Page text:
This is the "starting material from which all the planets, including Earth, came from."
Scientists found a new way to investigate the earliest days of our solar system — buried within an ancient meteorite that smacked into the Sahara Desert decades ago.
The asteroid Acfer 094 is pockmarked by pores and holes to the point that it almost appears fluffy. Now scientists have determined that those pores are what's called ice fossils, Space.com reports, which could illuminate how our solar system's planets and meteorites formed billions of years ago.
Billions of years ago when they were floating through space, meteorites like Acfer 094 were largely clumps of rock and ice. When the Sun drew the meteorites in too close, the ice melted, leaving behind fossils in the form of gaps in the meteorite, according to research published last week in the journal Science Advances.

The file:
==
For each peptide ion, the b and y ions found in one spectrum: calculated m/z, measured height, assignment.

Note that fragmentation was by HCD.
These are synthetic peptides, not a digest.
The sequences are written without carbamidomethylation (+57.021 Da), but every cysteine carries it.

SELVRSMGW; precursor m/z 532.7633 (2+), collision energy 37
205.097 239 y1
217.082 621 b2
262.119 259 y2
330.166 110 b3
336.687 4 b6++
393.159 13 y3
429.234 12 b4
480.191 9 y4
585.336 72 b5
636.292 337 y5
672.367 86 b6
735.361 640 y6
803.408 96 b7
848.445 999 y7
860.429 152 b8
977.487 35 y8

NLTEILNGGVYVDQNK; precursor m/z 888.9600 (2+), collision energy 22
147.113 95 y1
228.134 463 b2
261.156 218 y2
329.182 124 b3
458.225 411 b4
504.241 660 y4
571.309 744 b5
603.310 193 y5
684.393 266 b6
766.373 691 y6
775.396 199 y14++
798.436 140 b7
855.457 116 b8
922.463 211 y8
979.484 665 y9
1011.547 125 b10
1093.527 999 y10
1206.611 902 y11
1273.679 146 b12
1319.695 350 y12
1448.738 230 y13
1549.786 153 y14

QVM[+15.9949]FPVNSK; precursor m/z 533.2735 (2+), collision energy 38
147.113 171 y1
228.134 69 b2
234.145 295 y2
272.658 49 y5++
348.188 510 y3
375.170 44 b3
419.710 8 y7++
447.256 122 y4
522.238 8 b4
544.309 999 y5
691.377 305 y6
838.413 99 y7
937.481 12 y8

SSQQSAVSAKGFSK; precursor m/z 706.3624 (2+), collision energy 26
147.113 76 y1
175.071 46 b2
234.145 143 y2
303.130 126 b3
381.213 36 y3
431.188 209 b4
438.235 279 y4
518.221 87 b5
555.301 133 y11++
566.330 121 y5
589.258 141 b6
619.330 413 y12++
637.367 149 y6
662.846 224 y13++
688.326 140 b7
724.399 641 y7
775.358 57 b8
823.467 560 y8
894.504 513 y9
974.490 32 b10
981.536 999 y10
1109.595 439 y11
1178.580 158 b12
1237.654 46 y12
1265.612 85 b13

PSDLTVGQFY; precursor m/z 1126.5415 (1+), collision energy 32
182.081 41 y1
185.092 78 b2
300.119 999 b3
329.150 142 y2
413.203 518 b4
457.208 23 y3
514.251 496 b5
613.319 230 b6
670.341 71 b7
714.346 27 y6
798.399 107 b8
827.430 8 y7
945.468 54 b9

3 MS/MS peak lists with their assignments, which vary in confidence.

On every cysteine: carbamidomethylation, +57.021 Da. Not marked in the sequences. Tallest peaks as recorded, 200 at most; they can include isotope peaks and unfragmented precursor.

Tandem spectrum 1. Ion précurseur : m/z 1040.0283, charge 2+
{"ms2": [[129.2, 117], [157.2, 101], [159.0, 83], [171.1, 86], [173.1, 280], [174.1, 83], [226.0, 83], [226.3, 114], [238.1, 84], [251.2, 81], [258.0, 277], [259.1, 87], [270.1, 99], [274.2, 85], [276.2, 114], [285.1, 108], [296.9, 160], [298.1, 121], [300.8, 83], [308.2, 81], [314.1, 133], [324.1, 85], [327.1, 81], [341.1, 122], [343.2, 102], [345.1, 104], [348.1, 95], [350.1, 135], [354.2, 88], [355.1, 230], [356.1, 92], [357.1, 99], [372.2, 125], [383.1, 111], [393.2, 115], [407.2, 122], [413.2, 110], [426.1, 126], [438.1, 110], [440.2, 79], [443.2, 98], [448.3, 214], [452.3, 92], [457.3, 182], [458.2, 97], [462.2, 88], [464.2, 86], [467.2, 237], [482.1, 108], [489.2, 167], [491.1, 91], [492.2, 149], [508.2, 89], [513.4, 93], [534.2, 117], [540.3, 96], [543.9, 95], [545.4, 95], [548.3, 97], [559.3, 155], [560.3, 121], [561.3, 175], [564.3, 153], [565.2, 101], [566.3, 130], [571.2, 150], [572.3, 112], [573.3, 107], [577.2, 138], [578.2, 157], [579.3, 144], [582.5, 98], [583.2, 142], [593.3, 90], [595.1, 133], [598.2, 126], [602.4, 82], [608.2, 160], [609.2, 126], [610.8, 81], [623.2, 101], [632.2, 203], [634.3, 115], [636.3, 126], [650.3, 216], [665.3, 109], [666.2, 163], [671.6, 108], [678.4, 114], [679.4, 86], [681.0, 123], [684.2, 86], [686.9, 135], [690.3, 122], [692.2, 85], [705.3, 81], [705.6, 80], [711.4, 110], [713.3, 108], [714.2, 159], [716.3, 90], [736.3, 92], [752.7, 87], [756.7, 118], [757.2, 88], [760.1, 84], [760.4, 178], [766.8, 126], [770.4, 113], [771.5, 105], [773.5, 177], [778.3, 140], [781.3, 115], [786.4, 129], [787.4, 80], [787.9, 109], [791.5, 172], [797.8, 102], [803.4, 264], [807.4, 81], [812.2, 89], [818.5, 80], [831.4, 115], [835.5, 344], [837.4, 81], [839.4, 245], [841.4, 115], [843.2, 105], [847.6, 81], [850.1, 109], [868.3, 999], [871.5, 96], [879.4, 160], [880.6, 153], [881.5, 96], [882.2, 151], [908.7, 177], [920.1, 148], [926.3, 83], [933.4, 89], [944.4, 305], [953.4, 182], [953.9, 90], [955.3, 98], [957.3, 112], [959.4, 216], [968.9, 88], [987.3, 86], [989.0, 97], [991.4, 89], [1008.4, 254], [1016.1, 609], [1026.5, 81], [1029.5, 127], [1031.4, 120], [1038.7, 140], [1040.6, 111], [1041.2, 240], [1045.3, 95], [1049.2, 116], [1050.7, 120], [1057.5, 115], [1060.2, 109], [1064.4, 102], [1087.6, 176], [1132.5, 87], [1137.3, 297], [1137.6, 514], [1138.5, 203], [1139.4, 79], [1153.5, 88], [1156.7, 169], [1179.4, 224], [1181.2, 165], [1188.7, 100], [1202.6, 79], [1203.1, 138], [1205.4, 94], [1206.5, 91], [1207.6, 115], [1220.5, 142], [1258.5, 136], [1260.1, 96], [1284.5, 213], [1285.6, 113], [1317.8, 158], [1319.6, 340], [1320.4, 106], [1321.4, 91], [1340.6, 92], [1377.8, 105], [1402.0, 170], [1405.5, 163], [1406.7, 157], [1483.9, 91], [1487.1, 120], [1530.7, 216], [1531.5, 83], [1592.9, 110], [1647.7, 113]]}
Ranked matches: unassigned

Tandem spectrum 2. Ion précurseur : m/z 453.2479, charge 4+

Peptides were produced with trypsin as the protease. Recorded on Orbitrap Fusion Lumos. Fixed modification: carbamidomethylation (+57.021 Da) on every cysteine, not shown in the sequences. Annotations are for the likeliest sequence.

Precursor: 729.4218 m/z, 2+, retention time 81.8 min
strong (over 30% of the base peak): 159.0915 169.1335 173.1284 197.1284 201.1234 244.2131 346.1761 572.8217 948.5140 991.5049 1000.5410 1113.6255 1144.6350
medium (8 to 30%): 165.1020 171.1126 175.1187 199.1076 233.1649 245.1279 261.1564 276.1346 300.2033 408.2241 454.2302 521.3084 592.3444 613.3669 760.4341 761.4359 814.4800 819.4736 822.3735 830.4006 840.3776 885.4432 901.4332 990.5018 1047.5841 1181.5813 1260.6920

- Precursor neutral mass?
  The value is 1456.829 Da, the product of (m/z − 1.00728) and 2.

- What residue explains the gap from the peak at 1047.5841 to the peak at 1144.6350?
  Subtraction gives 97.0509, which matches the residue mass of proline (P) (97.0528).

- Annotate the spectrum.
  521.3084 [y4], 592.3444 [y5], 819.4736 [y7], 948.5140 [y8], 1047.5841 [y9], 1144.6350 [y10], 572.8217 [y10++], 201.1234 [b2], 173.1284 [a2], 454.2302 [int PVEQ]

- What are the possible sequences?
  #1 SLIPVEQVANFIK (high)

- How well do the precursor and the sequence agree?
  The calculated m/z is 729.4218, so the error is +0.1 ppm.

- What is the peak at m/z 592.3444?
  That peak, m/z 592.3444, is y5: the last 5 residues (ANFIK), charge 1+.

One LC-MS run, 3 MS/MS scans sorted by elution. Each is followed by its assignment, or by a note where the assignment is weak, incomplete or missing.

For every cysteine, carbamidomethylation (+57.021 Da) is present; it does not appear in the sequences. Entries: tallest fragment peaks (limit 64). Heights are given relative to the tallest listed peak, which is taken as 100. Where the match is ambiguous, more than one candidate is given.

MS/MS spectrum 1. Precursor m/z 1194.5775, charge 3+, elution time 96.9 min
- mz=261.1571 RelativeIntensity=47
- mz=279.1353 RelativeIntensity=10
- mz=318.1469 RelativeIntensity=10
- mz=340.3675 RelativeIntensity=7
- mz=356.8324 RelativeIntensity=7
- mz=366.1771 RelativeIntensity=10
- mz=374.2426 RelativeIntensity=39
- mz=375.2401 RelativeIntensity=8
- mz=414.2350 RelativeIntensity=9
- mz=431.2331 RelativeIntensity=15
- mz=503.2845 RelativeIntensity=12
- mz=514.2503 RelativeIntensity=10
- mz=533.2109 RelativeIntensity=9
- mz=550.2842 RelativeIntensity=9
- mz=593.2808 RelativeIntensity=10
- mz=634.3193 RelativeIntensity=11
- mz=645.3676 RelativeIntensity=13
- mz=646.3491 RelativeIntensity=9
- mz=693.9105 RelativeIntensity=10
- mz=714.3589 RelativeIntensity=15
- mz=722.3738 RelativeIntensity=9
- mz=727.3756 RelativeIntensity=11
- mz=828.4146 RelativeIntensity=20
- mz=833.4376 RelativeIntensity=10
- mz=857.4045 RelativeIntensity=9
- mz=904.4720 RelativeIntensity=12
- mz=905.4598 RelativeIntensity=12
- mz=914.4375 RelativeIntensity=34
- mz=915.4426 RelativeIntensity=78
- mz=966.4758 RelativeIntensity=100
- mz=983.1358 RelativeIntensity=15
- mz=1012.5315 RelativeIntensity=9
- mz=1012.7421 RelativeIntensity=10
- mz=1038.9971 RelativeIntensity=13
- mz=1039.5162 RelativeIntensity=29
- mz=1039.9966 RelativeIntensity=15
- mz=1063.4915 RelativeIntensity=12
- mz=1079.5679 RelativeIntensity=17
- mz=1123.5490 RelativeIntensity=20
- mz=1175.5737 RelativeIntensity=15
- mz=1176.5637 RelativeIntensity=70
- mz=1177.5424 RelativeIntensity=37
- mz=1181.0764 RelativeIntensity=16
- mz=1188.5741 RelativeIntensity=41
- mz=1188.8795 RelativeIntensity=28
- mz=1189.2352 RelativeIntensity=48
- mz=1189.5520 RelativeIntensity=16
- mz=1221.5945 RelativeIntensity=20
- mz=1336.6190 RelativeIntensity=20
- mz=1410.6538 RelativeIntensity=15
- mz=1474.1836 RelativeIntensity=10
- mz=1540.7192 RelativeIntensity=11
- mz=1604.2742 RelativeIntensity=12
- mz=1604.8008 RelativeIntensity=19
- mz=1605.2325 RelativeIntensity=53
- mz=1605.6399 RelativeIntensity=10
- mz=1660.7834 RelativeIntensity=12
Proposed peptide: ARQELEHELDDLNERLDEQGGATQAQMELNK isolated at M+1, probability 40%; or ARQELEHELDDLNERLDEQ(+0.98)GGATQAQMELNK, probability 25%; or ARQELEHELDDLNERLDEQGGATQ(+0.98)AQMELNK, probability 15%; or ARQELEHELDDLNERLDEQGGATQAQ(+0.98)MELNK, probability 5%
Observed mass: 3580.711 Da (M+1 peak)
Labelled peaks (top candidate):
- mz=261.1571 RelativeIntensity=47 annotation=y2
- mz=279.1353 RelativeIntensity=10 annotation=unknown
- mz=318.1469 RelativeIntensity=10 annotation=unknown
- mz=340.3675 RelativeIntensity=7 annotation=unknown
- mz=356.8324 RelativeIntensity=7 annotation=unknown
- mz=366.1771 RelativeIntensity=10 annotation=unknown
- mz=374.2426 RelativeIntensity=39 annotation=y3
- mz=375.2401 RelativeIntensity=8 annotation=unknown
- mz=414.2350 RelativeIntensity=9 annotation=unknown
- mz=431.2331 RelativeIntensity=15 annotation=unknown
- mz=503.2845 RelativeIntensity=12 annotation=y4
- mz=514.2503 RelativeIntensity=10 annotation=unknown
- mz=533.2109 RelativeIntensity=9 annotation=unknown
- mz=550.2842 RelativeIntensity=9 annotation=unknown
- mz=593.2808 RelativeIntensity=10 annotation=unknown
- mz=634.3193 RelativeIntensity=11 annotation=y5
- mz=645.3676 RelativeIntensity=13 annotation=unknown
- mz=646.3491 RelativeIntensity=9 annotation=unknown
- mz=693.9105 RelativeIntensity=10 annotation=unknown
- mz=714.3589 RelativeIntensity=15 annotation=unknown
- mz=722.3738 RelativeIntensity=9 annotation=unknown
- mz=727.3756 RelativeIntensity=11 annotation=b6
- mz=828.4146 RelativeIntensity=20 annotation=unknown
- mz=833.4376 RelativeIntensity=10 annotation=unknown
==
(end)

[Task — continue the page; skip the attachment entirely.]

The study is the first to reveal how ice was distributed in meteorites and throughout the early solar system.
Studying this cosmic fossil record could help scientists better understand where the planets came from, argues lead researcher Epifanio Vaccaro, curator of petrology at London's Natural History Museum. Because rocks like Acfer 094 would have condensed and changed as they clumped together to form planets and other large structures, analyzing the more pristine meteorite could give a clearer glimpse back in time.
"This is starting material from which all the planets, including Earth, came from," Vaccaro said.
READ MORE: Ice Fossils in an Ancient Space Rock Reveal Clues About the Early Solar System [Space.com]
More on space: Rocks on a Distant Asteroid Resemble Those on Earth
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